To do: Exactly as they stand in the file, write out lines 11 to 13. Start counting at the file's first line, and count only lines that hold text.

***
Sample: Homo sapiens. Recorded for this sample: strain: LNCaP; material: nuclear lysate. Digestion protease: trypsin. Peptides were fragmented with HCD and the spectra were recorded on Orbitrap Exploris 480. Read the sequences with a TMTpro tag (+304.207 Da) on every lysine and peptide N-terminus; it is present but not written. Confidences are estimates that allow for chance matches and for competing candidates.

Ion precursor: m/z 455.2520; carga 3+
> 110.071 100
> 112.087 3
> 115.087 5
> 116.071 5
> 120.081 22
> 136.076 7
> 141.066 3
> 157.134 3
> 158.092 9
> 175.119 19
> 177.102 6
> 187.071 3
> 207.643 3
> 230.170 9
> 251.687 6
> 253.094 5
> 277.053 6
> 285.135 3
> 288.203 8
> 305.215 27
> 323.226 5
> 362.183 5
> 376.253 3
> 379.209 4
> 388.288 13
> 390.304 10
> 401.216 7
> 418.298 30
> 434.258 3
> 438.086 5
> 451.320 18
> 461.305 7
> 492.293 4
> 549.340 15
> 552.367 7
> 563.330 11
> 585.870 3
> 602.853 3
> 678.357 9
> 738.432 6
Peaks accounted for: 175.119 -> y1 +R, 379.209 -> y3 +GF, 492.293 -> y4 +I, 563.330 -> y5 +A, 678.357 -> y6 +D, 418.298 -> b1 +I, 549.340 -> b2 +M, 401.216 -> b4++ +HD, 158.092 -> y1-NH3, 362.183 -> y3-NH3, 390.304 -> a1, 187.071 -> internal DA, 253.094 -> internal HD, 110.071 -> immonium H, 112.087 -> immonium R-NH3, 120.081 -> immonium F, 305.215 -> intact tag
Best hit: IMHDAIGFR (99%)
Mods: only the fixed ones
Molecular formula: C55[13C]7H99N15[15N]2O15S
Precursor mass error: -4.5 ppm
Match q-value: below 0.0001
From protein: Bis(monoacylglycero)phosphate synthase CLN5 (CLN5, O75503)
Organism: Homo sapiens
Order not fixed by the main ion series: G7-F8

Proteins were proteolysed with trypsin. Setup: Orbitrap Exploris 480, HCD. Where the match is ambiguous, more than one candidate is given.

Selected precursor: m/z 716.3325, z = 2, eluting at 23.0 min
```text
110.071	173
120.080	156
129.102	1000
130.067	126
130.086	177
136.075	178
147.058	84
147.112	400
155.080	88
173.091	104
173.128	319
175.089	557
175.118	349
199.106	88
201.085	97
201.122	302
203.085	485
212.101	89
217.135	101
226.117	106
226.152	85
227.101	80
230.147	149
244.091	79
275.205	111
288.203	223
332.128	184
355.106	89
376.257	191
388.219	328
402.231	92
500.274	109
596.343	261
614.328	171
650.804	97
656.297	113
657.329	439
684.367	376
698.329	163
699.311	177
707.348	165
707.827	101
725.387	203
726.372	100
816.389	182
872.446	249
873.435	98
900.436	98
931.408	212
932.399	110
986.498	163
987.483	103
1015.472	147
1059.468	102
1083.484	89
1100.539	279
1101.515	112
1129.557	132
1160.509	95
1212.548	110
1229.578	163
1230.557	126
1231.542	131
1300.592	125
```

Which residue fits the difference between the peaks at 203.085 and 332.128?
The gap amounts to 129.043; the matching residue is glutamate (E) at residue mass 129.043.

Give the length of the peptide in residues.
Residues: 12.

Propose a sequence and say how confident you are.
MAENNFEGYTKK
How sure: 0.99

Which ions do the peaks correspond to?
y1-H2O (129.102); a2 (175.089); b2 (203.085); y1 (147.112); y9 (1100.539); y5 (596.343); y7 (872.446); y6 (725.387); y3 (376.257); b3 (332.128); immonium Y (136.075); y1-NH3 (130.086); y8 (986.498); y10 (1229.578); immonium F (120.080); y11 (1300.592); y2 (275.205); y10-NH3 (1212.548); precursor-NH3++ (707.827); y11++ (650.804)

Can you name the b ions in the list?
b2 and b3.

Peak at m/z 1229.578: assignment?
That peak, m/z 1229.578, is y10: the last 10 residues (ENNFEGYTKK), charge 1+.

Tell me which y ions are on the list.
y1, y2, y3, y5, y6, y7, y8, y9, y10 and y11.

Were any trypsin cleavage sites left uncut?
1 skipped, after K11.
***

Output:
> 158.092 9
> 175.119 19
> 177.102 6